Then, using an etchant such as hydrochloric acid, the Si3 N4 film 20 is removed together with the n-GaAs layer 21 thereon resulting in the n-GaAs layer 2 alone remaining on the substrate 1 as shown in FIG. 4. In this etching process, selective etching can be carried out if a proper etchant is employed. Since t1 is greater than t2, the mesa portion 11 of the substrate 1 forms in a terrace 110 structure even though the n-GaAs layer 2 remains on the substrate 1.

Then, on the substrate 1 shown in FIG. 4, a p-Ga0.7 Al0.3 As cladding layer 3 (the thickness thereof being 1 μm), a non-doped GaAs active layer 4 (the thickness thereof being 0.08 μm), a n-Ga0.7 Al0.3 As cladding layer 5 (the thickness thereof being 1 μm) and a n-GaAs cap layer 6 (the thickness thereof being 0.5 μm) are successively formed by a molecular beam epitaxy, followed by the formation of a n-type electrode 31 and a p-type electrode 32 on the surface of the n-GaAs cap layer 6 and the back face of the substrate 1 by an evaporation process, respectively, resulting in a semiconductor laser as shown in FIG. 5.

Using molecular beam epitaxy, as described above, each of the growth layers successively formed on the substrate 1 having a terrace 110 shown in FIG. 4 consequently conforms to the terraced form of the substrate 1 as seen from FIG. 5. The resulting active layer 4, which is constricted at both sides of the region therein corresponding to the terrace 110 of the substrate 1, forms a striped region 40, serving as a light waveguide to stabilize the transverse mode of the laser oscillation. The light waveguide in the active layer 4 is adjusted in position to the stripe into which an electric current is injected, while the injected electric current is blocked by the n-GaAs current blocking layer 2 and flows through the mesa portion 11 alone of the substrate 1. Thus, the semiconductor laser results in a structure which is superior to the stabilization of the transverse mode.

As shown in FIG. 6, as an active layer, a quantum-well heterostructure consisting of, for example, a combination of plural non-doped GaAs well layers 41 (the thickness of each layer being 100 Å) and plural non-doped Ga0.8 Al0.2 As barrier layers 42 (the thickness of each layer being 30 Å) can be used, instead of the non-doped GaAs active layer 4 shown in FIG. 5, thereby obtaining a semiconductor laser exhibiting a quantum-well effect and a stabilized transverse mode.

Alternatively, as shown in FIG. 7, an n-GaAs current blocking layer 22 can be grown on the substrate 1 in such a manner that a thickness t2 of the n-GaAs layer 22 is greater than a height t1 of the mesa portion 11 of the substrate 1, in contrast to the afore-mentioned example, resulting in the formation of a groove 111 on the face of the substrate 1. By the use of molecular beam epitaxy in the same manner as in the afore-mentioned, growth layers such as a p-Ga0.7 Al0.3 As cladding layer 30, a non-doped GaAs active layer 44, a non-Ga0.7 Al0.3 As cladding layer 50 and a n-GaAs cap layer 60 can be successively formed on the whole face of the substrate 1 in strict conformity with the grooved form of the substrate 1, producing a light waveguide in the active layer 44. Then, an n-type electrode 33 and a p-type electrode 34 are likewise formed on the n-GaAs cap layer 6 and the back face of the substrate 1, respectively.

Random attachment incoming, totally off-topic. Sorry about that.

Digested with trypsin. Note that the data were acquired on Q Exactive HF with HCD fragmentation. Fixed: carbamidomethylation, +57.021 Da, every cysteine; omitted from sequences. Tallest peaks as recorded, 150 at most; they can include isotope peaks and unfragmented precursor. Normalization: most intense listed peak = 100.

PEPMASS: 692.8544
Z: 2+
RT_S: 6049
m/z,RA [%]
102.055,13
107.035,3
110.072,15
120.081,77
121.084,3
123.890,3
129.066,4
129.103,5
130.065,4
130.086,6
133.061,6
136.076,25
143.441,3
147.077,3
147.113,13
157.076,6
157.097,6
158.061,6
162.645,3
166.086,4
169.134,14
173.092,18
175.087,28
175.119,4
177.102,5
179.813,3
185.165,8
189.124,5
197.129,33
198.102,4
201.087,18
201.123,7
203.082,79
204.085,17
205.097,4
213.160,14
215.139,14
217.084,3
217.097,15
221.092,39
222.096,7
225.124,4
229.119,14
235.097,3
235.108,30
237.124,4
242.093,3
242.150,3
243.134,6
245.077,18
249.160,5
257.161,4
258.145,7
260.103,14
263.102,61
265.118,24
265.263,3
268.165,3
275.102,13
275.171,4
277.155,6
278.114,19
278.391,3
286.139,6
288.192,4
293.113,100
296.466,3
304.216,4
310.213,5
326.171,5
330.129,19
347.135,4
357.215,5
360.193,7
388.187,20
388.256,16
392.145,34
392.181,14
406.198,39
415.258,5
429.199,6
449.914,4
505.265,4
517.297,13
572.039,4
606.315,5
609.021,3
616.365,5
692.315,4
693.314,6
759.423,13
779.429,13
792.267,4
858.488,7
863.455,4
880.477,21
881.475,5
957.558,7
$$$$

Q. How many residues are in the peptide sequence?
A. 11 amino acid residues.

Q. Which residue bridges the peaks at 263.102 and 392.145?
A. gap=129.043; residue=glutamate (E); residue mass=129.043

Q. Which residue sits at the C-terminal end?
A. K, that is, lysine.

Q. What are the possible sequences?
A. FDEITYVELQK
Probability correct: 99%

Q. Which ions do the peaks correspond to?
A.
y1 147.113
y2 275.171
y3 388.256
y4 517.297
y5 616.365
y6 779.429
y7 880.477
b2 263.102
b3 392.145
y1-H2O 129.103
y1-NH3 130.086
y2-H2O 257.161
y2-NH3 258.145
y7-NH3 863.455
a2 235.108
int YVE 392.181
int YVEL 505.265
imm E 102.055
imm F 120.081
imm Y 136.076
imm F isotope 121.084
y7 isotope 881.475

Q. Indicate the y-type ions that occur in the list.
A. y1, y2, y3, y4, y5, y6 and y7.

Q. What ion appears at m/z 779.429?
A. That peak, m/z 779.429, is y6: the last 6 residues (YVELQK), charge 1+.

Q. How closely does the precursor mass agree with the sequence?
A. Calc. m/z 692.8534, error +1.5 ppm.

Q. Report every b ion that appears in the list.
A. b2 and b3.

Although GaAlAs-semiconductor lasers produced using molecular beam epitaxy were only described in the afore-mentioned examples, they can be also produced using metal-organic chemical vapor deposition or other crystal growth techniques in such a manner that the growth layers conform to a terraced or grooved form of the face of the substrate. This invention is also applicable to other semiconductor lasers of InGaP, InGaAlP, InAlAs, InGaAs or InGaAsP systems, or the like, in addition to the GaAlAs system.

It is understood that various other modifications will be apparent to and can be readily made by those skilled in the art without departing from the scope and spirit of this invention. Accordingly, it is not intended that the scope of the claims appended hereto be limited to the description as set forth herein, but rather that the claims be construed as encompassing all the features of patentable novelty which reside in the present invention, including all features which would be treated as equivalents thereof by those skilled in the art to which this invention pertains.

Patent Citations
Cited PatentFiling datePublication dateApplicantTitle
US4404730 *Feb 16, 1982Sep 20, 1983Siemens AktiengesellschaftMethod of producing luminescent or laser diodes having an internally limited luminescent surface
US4425650 *Apr 10, 1981Jan 10, 1984Nippon Electric Co., Ltd.Buried heterostructure laser diode
Referenced by
Citing PatentFiling datePublication dateApplicantTitle
US4731345 *Dec 31, 1986Mar 15, 1988U.S. Philips CorporationMethod of making a semiconductor laser by continuous liquid phase epitaxy with out-diffusion from one or more adjacent layers
US4783425 *Oct 30, 1986Nov 8, 1988Hitachi, Ltd.Fabrication process of semiconductor lasers
US4788159 *Sep 18, 1986Nov 29, 1988Eastman Kodak CompanyProcess for forming a positive index waveguide
US4804639 *Nov 4, 1987Feb 14, 1989Bell Communications Research, Inc.Molecular beam opitaxy
US4905060 *May 25, 1988Feb 27, 1990Hitachi, Ltd.Light emitting device with disordered region
US4907974 *Jan 19, 1988Mar 13, 1990Mitsubishi Denki Kabushiki KaishaMethod of growing a semiconductor device structure
US4948753 *Oct 29, 1987Aug 14, 1990Matsushita Electric Industrial Co., Ltd.Method of producing stripe-structure semiconductor laser
US4963507 *Apr 27, 1988Oct 16, 1990Siemens AktiengesellschaftMethod and manufacturing a laser diode with buried active layer
US5298456 *Sep 17, 1992Mar 29, 1994Nippon Electric CoMethod of manufacturing semiconductor laser
US5321712 *Jan 29, 1993Jun 14, 1994Kabushiki Kaisha ToshibaSemiconductor light-emitting device having a cladding layer composed of an InGaAlp-based compound
US5336635 *Jun 15, 1993Aug 9, 1994Fujitsu LimitedManufacturing method of semiconductor laser of patterned-substrate type
US5384151 *Oct 6, 1993Jan 24, 1995Northwestern UniversityInGaAsP/GaAs diode laser
US5478775 *Dec 7, 1994Dec 26, 1995Nec CorporationRidge stripe type laser diode and method for fabricating the same
US5814531 *Jan 29, 1996Sep 29, 1998Fujitsu LimitedMethod for forming semiconductor laser emitting light from slant plane
Classifications
U.S. Classification438/40, 438/504, 438/492, 257/623
International ClassificationH01S5/00, H01S5/34, H01S5/223
Cooperative ClassificationH01S5/2232, H01S5/34, H01S5/2235, B82Y20/00
European ClassificationB82Y20/00, H01S5/223D, H01S5/34
Legal Events
DateCodeEventDescription
Jul 29, 1997FPAYFee payment
Year of fee payment: 12
Jul 28, 1993FPAYFee payment
Year of fee payment: 8
Aug 11, 1989FPAYFee payment
Year of fee payment: 4
Aug 27, 1984ASAssignment
Owner name: SHARP KABUSHIKI KAISHA 22-22 NAGAIKE-CHO, ABENO-KU
Free format text: ASSIGNMENT OF ASSIGNORS INTEREST.;ASSIGNORS:YANO, SEIKI;SUYUMA TAKAHIRO;HAYAKAWA, TOSHIRO;AND OTHERS;REEL/FRAME:004304/0895
Effective date: 19840823